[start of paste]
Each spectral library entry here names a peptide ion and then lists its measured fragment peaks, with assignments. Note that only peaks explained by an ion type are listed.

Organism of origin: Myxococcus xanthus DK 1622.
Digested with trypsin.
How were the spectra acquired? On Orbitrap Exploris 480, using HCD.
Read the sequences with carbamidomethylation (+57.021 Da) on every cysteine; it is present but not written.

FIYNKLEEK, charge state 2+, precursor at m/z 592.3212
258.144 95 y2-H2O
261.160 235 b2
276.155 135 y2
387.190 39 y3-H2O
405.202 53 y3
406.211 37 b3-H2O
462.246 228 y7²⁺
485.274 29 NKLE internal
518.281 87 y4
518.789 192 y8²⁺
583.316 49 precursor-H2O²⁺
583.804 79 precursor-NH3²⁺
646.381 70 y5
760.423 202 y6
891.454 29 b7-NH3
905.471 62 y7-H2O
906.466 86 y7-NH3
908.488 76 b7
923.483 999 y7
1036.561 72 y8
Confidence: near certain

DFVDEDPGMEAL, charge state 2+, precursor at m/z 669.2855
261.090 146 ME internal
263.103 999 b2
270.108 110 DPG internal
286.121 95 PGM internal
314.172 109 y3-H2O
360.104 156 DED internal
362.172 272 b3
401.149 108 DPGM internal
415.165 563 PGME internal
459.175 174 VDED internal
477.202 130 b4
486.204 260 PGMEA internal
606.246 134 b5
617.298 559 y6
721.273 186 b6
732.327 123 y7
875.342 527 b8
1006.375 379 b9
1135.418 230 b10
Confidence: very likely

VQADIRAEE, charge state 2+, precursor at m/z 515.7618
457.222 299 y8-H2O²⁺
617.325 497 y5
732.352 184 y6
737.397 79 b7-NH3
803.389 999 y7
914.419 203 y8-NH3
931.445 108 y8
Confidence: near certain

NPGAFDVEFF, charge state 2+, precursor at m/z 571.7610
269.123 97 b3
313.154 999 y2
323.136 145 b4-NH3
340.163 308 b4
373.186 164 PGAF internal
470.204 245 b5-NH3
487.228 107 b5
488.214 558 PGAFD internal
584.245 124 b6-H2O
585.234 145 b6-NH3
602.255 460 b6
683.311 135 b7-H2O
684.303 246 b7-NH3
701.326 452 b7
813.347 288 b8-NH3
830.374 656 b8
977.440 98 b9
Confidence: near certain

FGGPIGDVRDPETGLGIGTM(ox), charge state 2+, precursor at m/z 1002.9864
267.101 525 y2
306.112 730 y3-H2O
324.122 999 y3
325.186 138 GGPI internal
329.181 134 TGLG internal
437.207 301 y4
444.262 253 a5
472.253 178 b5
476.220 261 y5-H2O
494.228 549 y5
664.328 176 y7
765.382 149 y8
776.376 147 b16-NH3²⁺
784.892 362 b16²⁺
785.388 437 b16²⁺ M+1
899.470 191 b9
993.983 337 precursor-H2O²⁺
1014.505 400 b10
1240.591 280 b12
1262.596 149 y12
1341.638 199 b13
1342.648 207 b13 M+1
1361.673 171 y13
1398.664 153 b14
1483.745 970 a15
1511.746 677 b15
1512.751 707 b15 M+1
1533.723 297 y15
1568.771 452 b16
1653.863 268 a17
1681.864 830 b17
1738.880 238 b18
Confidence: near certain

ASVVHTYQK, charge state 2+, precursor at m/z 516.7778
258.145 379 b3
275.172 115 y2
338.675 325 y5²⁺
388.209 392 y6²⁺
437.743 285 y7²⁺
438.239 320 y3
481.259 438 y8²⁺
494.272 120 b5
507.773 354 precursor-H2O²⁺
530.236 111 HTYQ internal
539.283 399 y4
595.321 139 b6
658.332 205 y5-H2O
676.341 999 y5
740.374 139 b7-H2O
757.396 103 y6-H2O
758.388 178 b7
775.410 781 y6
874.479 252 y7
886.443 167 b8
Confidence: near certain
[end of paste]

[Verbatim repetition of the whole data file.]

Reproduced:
Each spectral library entry here names a peptide ion and then lists its measured fragment peaks, with assignments. Note that only peaks explained by an ion type are listed.

Organism of origin: Myxococcus xanthus DK 1622.
Digested with trypsin.
How were the spectra acquired? On Orbitrap Exploris 480, using HCD.
Read the sequences with carbamidomethylation (+57.021 Da) on every cysteine; it is present but not written.

FIYNKLEEK, charge state 2+, precursor at m/z 592.3212
258.144 95 y2-H2O
261.160 235 b2
276.155 135 y2
387.190 39 y3-H2O
405.202 53 y3
406.211 37 b3-H2O
462.246 228 y7²⁺
485.274 29 NKLE internal
518.281 87 y4
518.789 192 y8²⁺
583.316 49 precursor-H2O²⁺
583.804 79 precursor-NH3²⁺
646.381 70 y5
760.423 202 y6
891.454 29 b7-NH3
905.471 62 y7-H2O
906.466 86 y7-NH3
908.488 76 b7
923.483 999 y7
1036.561 72 y8
Confidence: near certain

DFVDEDPGMEAL, charge state 2+, precursor at m/z 669.2855
261.090 146 ME internal
263.103 999 b2
270.108 110 DPG internal
286.121 95 PGM internal
314.172 109 y3-H2O
360.104 156 DED internal
362.172 272 b3
401.149 108 DPGM internal
415.165 563 PGME internal
459.175 174 VDED internal
477.202 130 b4
486.204 260 PGMEA internal
606.246 134 b5
617.298 559 y6
721.273 186 b6
732.327 123 y7
875.342 527 b8
1006.375 379 b9
1135.418 230 b10
Confidence: very likely

VQADIRAEE, charge state 2+, precursor at m/z 515.7618
457.222 299 y8-H2O²⁺
617.325 497 y5
732.352 184 y6
737.397 79 b7-NH3
803.389 999 y7
914.419 203 y8-NH3
931.445 108 y8
Confidence: near certain

NPGAFDVEFF, charge state 2+, precursor at m/z 571.7610
269.123 97 b3
313.154 999 y2
323.136 145 b4-NH3
340.163 308 b4
373.186 164 PGAF internal
470.204 245 b5-NH3
487.228 107 b5
488.214 558 PGAFD internal
584.245 124 b6-H2O
585.234 145 b6-NH3
602.255 460 b6
683.311 135 b7-H2O
684.303 246 b7-NH3
701.326 452 b7
813.347 288 b8-NH3
830.374 656 b8
977.440 98 b9
Confidence: near certain

FGGPIGDVRDPETGLGIGTM(ox), charge state 2+, precursor at m/z 1002.9864
267.101 525 y2
306.112 730 y3-H2O
324.122 999 y3
325.186 138 GGPI internal
329.181 134 TGLG internal
437.207 301 y4
444.262 253 a5
472.253 178 b5
476.220 261 y5-H2O
494.228 549 y5
664.328 176 y7
765.382 149 y8
776.376 147 b16-NH3²⁺
784.892 362 b16²⁺
785.388 437 b16²⁺ M+1
899.470 191 b9
993.983 337 precursor-H2O²⁺
1014.505 400 b10
1240.591 280 b12
1262.596 149 y12
1341.638 199 b13
1342.648 207 b13 M+1
1361.673 171 y13
1398.664 153 b14
1483.745 970 a15
1511.746 677 b15
1512.751 707 b15 M+1
1533.723 297 y15
1568.771 452 b16
1653.863 268 a17
1681.864 830 b17
1738.880 238 b18
Confidence: near certain

ASVVHTYQK, charge state 2+, precursor at m/z 516.7778
258.145 379 b3
275.172 115 y2
338.675 325 y5²⁺
388.209 392 y6²⁺
437.743 285 y7²⁺
438.239 320 y3
481.259 438 y8²⁺
494.272 120 b5
507.773 354 precursor-H2O²⁺
530.236 111 HTYQ internal
539.283 399 y4
595.321 139 b6
658.332 205 y5-H2O
676.341 999 y5
740.374 139 b7-H2O
757.396 103 y6-H2O
758.388 178 b7
775.410 781 y6
874.479 252 y7
886.443 167 b8
Confidence: near certain